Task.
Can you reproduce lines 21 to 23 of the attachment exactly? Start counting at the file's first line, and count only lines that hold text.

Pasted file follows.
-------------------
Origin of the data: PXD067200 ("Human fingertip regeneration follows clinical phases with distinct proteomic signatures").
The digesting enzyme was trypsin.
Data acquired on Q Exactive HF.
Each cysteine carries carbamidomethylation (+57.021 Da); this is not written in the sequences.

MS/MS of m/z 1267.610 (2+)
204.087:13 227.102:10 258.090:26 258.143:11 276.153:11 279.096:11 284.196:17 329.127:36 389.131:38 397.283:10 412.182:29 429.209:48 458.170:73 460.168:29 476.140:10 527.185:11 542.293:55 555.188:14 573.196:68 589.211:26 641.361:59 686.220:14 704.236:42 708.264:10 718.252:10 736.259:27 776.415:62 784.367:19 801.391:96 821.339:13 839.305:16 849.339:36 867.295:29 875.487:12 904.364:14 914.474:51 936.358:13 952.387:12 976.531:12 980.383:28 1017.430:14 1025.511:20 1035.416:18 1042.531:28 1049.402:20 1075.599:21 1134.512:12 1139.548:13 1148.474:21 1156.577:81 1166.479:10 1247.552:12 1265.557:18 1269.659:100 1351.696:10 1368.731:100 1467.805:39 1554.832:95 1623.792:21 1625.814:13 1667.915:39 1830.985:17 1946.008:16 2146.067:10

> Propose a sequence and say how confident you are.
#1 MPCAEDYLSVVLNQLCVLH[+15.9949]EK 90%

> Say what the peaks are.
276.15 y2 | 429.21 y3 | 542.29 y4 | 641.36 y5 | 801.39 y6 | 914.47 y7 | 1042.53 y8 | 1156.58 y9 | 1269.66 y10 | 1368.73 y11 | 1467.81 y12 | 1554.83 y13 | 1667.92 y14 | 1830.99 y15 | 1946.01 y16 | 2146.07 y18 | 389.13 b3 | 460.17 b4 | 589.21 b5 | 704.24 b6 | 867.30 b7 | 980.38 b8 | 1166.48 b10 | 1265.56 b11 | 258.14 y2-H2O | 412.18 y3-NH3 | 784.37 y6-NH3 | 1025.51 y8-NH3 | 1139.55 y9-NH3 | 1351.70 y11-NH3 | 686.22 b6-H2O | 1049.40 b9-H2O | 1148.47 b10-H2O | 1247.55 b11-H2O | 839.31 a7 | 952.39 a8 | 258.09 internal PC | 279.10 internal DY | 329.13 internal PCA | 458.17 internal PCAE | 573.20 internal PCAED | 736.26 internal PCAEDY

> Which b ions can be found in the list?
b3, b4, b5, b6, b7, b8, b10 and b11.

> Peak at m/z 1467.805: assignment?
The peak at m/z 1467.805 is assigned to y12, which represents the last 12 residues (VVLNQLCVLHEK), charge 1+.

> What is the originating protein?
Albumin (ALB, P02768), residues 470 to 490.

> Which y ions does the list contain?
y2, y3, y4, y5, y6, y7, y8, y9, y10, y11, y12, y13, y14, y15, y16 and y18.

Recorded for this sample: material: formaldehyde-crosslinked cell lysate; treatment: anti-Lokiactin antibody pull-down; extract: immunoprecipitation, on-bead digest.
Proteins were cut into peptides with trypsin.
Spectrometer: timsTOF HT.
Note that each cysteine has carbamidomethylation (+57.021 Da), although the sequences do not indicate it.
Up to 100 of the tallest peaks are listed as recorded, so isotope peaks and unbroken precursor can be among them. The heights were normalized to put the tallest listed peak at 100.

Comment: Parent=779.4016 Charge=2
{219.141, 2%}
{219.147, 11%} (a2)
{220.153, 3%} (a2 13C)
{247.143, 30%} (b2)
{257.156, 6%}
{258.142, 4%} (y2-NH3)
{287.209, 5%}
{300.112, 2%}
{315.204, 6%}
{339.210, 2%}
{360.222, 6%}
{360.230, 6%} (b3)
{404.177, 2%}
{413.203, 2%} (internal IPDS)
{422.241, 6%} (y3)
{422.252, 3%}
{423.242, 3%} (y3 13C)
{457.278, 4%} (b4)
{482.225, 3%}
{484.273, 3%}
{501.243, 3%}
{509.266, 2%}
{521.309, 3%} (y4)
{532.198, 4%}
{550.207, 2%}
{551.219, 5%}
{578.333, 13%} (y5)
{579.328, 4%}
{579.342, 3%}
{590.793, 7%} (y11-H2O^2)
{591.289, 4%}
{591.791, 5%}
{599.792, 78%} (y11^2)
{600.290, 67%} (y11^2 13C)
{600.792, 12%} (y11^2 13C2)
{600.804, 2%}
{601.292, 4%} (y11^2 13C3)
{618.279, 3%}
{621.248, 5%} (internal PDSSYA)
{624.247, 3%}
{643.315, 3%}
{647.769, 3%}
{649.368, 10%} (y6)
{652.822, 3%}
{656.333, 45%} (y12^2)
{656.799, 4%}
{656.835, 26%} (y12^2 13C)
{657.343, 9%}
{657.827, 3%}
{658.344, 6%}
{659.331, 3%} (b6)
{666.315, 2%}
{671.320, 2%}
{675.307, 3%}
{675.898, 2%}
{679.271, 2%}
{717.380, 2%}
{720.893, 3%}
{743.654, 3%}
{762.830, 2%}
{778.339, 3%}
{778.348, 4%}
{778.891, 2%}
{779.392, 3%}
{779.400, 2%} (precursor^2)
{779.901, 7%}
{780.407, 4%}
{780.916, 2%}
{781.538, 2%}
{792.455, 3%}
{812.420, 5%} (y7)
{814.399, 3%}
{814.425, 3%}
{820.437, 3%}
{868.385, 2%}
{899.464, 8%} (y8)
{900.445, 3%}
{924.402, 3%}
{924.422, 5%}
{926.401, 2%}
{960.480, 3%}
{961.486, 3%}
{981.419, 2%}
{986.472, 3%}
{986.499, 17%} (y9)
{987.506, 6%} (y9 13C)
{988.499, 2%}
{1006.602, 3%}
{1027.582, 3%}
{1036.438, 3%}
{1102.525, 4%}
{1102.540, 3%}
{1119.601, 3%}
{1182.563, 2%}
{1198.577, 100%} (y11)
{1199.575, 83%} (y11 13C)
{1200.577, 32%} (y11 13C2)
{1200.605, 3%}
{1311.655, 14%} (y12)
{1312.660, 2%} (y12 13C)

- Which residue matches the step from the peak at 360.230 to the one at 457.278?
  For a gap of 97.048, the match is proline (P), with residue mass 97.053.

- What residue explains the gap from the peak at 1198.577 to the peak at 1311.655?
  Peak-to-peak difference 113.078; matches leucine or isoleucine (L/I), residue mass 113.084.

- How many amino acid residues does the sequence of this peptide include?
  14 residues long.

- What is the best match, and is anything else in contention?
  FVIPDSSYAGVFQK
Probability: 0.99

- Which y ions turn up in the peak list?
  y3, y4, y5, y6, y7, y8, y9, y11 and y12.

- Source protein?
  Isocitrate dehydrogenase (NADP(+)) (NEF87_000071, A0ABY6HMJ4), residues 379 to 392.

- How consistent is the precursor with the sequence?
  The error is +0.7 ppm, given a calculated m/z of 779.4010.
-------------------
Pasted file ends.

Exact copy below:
Spectrometer: timsTOF HT.
Note that each cysteine has carbamidomethylation (+57.021 Da), although the sequences do not indicate it.
Up to 100 of the tallest peaks are listed as recorded, so isotope peaks and unbroken precursor can be among them. The heights were normalized to put the tallest listed peak at 100.